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Schools in Need

Communities across America want to provide up to date modern school facilities where their children can learn, achieve and develop the skills they will need to succeed in the 21st Century. Unfortunately, there are obstacles.

Every school day an estimated 14 million American children attend deteriorating public schools.

Roofs leak. Ventilation is poor. Heating and air conditioning systems do not maintain reasonable temperatures. Lighting is inadequate. Plumbing is a constant problem. Entire schools do not meet basic local and State codes for health and safety.

Of the existing 80,000 schools at least one-third are in need of extensive repair or replacement. At least two-thirds have troublesome environmental conditions: the presence of asbestos, lead in water and paint, leaking underground storage tanks and radon, or they lack noise control or physical security.

The average public school building in America in 1998 was forty-two years old and was not designed to meet the demands of current and future technology. Renovation to support technology often requires changes to building structure, such as wiring and electric capacity, air conditioning and ventilation as well as security. A major cost in rewiring schools is the need to comply with new regulations on asbestos and necessary environmental management.

Consider these facts:

  • The nation’s public school districts need $322 billion in new spending to bring school buildings up to modern standards, according to a first-ever state-by-state estimate of the potential cost of school modernization. A research team at the National Education Association asked state education officials to give their current assessments of what their states need to repair and modernize existing schools. The NEA team found that, nationwide, local public schools need $268 billion for infrastructure and $54 billion to equip their schools with modern technology.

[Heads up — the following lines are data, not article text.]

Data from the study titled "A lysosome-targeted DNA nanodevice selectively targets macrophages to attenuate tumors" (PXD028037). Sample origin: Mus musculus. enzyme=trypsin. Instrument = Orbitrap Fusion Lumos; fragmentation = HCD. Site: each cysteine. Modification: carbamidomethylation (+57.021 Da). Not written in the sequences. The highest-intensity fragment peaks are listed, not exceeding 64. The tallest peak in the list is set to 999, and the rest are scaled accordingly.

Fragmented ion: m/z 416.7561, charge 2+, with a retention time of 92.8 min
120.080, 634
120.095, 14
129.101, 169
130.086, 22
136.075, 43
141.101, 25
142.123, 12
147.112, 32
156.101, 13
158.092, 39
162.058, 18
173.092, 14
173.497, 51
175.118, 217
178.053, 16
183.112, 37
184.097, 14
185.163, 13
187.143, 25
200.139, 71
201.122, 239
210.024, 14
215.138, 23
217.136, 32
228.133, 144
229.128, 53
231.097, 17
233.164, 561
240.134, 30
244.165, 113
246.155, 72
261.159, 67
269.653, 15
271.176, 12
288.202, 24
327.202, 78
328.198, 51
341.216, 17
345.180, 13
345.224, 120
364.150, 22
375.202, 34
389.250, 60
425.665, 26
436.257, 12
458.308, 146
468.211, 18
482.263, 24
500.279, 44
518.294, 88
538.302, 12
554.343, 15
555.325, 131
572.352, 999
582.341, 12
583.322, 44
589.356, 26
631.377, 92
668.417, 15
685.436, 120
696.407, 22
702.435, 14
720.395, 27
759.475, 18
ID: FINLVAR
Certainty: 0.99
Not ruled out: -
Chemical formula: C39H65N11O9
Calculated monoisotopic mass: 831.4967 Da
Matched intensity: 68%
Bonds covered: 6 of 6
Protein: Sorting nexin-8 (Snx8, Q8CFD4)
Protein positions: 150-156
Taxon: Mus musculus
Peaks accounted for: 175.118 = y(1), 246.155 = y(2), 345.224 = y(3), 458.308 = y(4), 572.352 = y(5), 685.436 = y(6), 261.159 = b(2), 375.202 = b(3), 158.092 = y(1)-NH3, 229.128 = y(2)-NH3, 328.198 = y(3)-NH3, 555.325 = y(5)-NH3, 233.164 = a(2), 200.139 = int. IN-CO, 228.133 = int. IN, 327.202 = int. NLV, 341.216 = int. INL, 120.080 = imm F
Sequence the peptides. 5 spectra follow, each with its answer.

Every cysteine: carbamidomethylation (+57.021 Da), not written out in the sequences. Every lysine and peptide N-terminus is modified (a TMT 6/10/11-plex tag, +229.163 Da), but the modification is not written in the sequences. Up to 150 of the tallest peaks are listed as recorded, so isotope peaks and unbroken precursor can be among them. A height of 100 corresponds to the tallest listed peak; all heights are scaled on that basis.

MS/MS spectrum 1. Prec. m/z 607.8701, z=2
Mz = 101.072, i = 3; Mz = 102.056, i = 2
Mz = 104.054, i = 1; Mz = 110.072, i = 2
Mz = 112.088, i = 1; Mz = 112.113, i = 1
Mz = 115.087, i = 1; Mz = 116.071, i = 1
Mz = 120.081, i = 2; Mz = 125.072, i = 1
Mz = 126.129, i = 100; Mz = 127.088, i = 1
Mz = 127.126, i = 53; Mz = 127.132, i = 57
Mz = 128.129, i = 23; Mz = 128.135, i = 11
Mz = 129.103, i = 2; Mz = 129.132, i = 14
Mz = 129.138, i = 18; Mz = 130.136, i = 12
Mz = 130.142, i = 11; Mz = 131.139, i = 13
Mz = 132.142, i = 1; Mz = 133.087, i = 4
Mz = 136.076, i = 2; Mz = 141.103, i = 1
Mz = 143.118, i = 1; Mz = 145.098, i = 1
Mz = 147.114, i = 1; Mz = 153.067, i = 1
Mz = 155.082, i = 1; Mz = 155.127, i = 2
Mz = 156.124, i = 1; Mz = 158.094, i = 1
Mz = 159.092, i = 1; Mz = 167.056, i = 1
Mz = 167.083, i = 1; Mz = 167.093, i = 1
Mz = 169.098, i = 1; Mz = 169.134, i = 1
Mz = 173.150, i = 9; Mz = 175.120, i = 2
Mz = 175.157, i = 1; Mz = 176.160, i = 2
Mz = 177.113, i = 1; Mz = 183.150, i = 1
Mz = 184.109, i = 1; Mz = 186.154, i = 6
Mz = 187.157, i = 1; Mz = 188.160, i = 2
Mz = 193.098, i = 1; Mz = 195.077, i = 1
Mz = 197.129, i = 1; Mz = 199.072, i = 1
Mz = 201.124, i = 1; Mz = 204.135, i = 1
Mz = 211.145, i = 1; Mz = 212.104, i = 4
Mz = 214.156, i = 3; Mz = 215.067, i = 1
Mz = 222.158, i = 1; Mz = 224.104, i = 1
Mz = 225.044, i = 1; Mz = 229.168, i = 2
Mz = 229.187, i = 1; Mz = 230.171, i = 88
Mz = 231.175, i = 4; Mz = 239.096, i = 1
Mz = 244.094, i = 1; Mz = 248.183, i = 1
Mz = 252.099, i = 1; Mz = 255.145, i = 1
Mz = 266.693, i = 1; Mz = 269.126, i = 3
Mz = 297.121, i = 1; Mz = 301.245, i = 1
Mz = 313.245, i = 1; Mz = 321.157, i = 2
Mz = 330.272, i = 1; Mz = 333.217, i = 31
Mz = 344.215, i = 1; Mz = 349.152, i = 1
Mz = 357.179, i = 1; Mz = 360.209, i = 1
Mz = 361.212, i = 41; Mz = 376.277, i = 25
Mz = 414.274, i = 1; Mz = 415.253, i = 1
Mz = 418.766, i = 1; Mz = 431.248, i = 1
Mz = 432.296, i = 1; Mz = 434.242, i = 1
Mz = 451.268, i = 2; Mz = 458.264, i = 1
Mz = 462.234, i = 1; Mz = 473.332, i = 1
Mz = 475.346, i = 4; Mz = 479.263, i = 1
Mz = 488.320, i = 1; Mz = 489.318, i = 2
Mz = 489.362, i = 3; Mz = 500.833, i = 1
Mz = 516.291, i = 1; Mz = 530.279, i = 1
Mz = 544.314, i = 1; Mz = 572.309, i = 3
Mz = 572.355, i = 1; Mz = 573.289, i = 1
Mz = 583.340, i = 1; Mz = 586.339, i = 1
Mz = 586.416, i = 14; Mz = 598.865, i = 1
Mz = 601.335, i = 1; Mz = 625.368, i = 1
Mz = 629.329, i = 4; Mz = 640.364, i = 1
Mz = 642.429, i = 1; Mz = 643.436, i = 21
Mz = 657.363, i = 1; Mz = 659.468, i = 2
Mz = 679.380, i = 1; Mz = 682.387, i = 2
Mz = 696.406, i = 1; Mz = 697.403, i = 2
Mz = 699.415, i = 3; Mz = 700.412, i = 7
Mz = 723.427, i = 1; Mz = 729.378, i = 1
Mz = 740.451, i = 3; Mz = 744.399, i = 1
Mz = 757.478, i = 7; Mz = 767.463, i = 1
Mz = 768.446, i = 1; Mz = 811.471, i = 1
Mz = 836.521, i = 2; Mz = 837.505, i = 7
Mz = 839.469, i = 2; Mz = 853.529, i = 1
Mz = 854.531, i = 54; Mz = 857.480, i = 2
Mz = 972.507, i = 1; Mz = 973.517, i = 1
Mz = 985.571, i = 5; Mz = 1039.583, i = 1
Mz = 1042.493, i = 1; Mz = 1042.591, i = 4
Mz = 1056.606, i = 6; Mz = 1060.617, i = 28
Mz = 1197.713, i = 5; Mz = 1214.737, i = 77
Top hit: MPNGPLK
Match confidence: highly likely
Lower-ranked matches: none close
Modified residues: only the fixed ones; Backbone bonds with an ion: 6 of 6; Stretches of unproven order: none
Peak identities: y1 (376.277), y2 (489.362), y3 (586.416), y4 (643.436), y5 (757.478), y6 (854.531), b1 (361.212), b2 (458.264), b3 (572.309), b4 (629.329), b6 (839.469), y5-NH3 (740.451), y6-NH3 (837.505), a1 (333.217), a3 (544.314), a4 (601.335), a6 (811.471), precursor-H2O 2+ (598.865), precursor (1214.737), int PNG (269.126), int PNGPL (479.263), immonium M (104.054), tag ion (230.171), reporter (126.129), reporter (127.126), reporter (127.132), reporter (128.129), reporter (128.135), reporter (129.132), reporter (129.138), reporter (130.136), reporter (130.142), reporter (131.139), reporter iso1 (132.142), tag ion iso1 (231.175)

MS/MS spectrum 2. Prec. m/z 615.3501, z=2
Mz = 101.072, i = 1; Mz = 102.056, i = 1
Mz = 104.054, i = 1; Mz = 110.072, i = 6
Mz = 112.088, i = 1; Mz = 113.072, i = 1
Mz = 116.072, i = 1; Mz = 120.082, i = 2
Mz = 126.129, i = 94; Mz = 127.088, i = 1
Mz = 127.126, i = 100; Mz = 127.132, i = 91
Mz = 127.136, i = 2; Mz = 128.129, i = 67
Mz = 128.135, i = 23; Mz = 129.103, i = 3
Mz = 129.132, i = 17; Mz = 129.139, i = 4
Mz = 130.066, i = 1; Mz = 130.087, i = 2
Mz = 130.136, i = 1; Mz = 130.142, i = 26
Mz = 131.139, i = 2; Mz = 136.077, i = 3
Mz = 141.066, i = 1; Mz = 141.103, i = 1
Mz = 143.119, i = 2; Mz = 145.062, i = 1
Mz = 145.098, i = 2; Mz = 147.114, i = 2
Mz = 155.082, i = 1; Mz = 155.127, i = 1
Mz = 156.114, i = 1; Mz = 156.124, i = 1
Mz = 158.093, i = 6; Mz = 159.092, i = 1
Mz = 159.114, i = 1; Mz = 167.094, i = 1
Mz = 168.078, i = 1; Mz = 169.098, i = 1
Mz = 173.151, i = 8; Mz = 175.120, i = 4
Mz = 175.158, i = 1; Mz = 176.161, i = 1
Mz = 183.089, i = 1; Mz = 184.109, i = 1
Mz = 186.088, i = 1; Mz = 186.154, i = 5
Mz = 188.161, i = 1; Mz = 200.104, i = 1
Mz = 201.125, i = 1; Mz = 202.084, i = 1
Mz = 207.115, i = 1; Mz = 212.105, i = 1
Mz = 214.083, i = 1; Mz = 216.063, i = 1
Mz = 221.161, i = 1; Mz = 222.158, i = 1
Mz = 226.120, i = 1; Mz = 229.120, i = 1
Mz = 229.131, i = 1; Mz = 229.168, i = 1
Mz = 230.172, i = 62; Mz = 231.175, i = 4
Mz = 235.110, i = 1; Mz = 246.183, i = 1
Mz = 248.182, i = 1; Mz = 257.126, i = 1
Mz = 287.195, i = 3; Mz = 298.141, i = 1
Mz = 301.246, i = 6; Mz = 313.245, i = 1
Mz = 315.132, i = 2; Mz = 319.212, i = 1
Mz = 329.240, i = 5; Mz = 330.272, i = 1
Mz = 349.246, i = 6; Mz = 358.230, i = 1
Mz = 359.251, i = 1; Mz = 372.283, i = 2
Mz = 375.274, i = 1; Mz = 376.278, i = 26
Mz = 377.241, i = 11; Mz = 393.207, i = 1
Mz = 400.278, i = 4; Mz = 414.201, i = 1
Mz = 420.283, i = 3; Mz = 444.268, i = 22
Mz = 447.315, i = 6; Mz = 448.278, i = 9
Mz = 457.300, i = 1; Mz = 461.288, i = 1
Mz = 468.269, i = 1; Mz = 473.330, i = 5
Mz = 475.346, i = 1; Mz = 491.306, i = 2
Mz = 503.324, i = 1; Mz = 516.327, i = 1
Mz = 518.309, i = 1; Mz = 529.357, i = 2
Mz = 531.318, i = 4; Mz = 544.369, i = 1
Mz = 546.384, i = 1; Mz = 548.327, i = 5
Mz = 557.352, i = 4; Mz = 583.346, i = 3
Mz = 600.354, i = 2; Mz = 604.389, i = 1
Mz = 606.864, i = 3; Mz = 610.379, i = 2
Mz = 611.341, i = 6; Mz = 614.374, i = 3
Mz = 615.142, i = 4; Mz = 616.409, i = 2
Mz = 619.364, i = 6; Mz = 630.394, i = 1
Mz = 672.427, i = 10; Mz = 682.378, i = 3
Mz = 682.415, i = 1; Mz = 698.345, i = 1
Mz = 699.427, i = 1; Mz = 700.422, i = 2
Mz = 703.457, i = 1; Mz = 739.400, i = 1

• The U.S. General Accounting Office (GAO) in 1997 estimated that the cost to bring the nation's public schools up to a basic standard for health, safety and modernization, would be $112 billion.
  • The U.S. Department of Education estimates that $60 billion will be required to build new schools to meet expanding enrollment. The Department forecasts a 25 per cent increase in public school population by 2006.
  • The GAO estimates that 30% of rural, 38% of urban and 29% of suburban schools have at least one building needing extensive repair or total replacement.

The disrepair of so many schools has many roots, including changing economic conditions that have left many localities unable to finance school construction bonds and the fact that so many school buildings are nearing the end of their useful lives.

school exterior

Castroville Elementary Site Work, Re-Roof, and Construction of 2-Story Modular Classrooms

Project Description: This project included the re-roofing of the existing building, improved site work (grading, paving, sports courts) and construction of a 2-story modular classroom building and restroom. Removal of eight portable classrooms and the addition of ten classrooms and two computer labs were constructed. ADA access including an elevator were included in this project. Project Total: $ 3.5M

school exterior

North Monterey County High School
Trellis/Fire Alarm Upgrade

Project Description: The trellis which housed all infrastructure (water, network, electricity) throughout the High School campus was in disrepair due to extensive dry rot, causing a safety hazard for the staff and students. QSCB funding allowed the district to demolish the existing trellis and run all infrastructure underground. The Fire Alarm System was also upgraded and completed as part of this project. Re-Roof, Forum Door replacement and football field drainage/erosion issues were also addressed in the summer of 2012.